Archive for the ‘onShopping’ Category

Why You Should Study Abroad: Leah Zarra, London, UK

Monday, October 27th, 2014

 

Leah Zarra posing in front of a sign for the famous Abbey Road.

Leah Zarra posing in front of a sign for the famous Abbey Road.

 

“I just loved being so independent and being totally immersed in another city,” says Leah Zarra, 22, a Texas native and Drew University graduate.

Zarra participated in a semester-long study abroad program to London through her New Jersey college back in the fall of 2012. “I couldn’t wait to experience another culture,” she says, “even though London isn’t the first to jump to mind when you think ‘foreign’.”

According to Zarra, the full semester trip to London cost the same amount as a regular, on-campus semester. The trip included: tuition, housing in a flat with other people from her college, and a 2-zone Oyster card—similar to a Metrocard, allowing Zarra unlimited access to the Tube (subway) within specified zones.

When it came to financial resources to help fund her trip, Zarra had it covered.

“I had an annual Dean’s award scholarship all through college, so this carried over to my semester abroad,” she explains.

Zarra was able to take classes such as London Literature, British Political Drama, Modern British History and a required colloquium course. She earned 16 credits studying abroad—more credits than she would have earned in one semester staying on campus in the States.

Zarra and her friends riding the Tube.

Zarra and her friends riding the Tube. (Zarra is second from the right.)

When it came to saving money while abroad, Zarra made sure to budget wisely.

“As college students, we all try to be frugal, so we kept our eyes out for free food and events,” she says referring to her study abroad group. “If you’re looking, they’re easy to find. One professor told us about a group of Hare Krishna monks that served free curry every day. Food is a big one to save on.”

When asked if she would recommend her study abroad program to someone else, Zarra responded with a resounding “yes!”

“I learned so much, and not just in the classroom,” she says. “We didn’t just read famous British authors; our professors took us on walking tours around the city to see where Great Expectations took place, [or] where Virginia Woolf walked every day. As cliché as it sounds, I truly found a piece of myself there.”

Sometimes students take out some loans to study abroad and Zarra believes it’s absolutely worth it.

“Go into it with a positive attitude, and appreciate everything you see,” she says. “Make an effort to appreciate the privileges you didn’t realize you had. You will never have another chance like this.”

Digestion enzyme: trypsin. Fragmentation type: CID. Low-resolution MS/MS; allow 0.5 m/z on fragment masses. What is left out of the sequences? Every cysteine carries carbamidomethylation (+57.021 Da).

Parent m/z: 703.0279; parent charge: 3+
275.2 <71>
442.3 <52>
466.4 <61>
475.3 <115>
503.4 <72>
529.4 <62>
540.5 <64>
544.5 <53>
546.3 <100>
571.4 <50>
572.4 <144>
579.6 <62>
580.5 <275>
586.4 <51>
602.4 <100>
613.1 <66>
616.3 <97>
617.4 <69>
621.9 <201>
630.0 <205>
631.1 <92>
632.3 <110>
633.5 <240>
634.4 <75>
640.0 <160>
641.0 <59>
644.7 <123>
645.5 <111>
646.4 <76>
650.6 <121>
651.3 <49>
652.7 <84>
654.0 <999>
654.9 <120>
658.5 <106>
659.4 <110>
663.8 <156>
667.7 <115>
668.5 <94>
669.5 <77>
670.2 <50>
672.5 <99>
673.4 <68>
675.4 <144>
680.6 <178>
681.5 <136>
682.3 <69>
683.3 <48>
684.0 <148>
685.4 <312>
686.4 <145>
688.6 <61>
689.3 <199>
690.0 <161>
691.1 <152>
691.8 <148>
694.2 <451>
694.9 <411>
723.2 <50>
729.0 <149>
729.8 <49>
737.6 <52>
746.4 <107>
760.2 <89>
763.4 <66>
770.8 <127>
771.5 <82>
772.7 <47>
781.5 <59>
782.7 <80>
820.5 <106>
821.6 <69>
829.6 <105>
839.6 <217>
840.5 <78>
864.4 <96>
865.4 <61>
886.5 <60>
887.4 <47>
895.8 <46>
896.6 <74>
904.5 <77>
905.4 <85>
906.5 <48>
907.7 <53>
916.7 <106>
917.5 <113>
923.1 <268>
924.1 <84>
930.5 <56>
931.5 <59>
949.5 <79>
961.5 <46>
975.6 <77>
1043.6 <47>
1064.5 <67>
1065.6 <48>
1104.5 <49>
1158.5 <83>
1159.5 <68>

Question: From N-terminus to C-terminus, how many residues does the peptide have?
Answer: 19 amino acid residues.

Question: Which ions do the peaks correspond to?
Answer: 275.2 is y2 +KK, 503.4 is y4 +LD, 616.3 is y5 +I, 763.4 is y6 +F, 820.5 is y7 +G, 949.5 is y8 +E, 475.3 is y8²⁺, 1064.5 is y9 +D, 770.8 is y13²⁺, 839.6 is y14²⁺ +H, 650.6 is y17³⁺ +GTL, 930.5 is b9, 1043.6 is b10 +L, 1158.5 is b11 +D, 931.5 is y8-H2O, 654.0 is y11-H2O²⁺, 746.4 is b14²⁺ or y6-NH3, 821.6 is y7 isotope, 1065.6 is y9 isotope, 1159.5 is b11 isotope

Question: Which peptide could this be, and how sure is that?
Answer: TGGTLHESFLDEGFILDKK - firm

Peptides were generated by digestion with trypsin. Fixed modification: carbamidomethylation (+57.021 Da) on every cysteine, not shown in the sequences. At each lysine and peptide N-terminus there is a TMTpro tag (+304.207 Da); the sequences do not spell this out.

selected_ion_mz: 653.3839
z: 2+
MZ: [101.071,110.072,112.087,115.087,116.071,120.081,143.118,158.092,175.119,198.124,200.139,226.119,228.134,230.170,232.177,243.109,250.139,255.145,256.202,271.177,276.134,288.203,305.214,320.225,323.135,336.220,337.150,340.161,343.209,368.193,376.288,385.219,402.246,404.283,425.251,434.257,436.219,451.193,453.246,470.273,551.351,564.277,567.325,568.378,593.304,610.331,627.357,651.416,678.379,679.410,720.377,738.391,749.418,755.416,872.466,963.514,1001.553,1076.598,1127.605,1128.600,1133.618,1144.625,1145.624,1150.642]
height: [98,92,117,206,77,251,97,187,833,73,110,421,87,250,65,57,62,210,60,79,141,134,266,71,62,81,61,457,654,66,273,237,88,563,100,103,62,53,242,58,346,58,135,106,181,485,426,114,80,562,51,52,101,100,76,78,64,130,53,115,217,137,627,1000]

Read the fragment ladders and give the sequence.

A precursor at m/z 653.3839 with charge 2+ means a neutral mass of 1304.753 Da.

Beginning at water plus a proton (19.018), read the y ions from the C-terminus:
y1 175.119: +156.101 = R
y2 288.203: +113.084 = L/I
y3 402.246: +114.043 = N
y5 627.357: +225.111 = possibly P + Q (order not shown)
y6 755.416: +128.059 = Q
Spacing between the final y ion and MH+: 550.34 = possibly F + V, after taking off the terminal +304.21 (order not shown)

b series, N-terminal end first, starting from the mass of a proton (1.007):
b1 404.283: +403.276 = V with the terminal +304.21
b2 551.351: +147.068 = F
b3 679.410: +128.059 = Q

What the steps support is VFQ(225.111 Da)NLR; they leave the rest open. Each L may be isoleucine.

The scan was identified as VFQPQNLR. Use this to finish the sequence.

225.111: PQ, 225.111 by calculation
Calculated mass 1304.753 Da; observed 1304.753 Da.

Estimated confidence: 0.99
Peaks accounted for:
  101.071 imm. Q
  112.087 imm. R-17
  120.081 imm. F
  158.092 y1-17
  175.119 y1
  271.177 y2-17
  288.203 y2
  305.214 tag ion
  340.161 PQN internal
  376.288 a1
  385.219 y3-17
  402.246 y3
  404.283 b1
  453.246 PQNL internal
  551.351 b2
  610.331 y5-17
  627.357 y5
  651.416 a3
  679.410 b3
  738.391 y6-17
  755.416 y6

The famous Big Ben and Westminster Abbey: one of the many pictures Zarra took on her trip.

The famous Big Ben and Westminster Abbey. One of the many photos Zarra took while on her trip.

 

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-Sam Levitz is a graduate of Brooklyn College and went on the CUNY Study Abroad trip to China the summer of 2013. Follow her on Instagram:slevitz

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#MakingMemories: How to Document a Study Abroad Trip

Sunday, October 19th, 2014

#tbt (noun) – A hashtag frequently used to brag on social media about past travel adventures.

However, Instagram-ing your “Throwback Thursday” pictures isn’t the only way you can document your study abroad adventures—though it is a popular one.

Journaling is another inexpensive way to preserve your trip memories without breaking the bank. It can be difficult to have the discipline to write in a journal every day, but in doing so you’ll have something to look back on for years to come.

 

The journal that I kept during my study abroad program in China. The cover is decorated with stickers and ticket stubs that I collected during my month-long adventure.

The journal that I kept during my study abroad program in China. The cover is decorated with stickers and ticket stubs that I collected during my month-long adventure.

 

Journaling can be an intimate experience, but for those looking for a more public outlet, social media is the way to go. Many travelers hoping to update friends and family overseas may want to consider creating an Instagram account. It’s free, works through WiFi and is a quick and easy way to document the highlights of your travels.

Some travelers do not understand the need to take frequent photographs, however past study abroad students, like Kimberly Rogers, 21, disagree.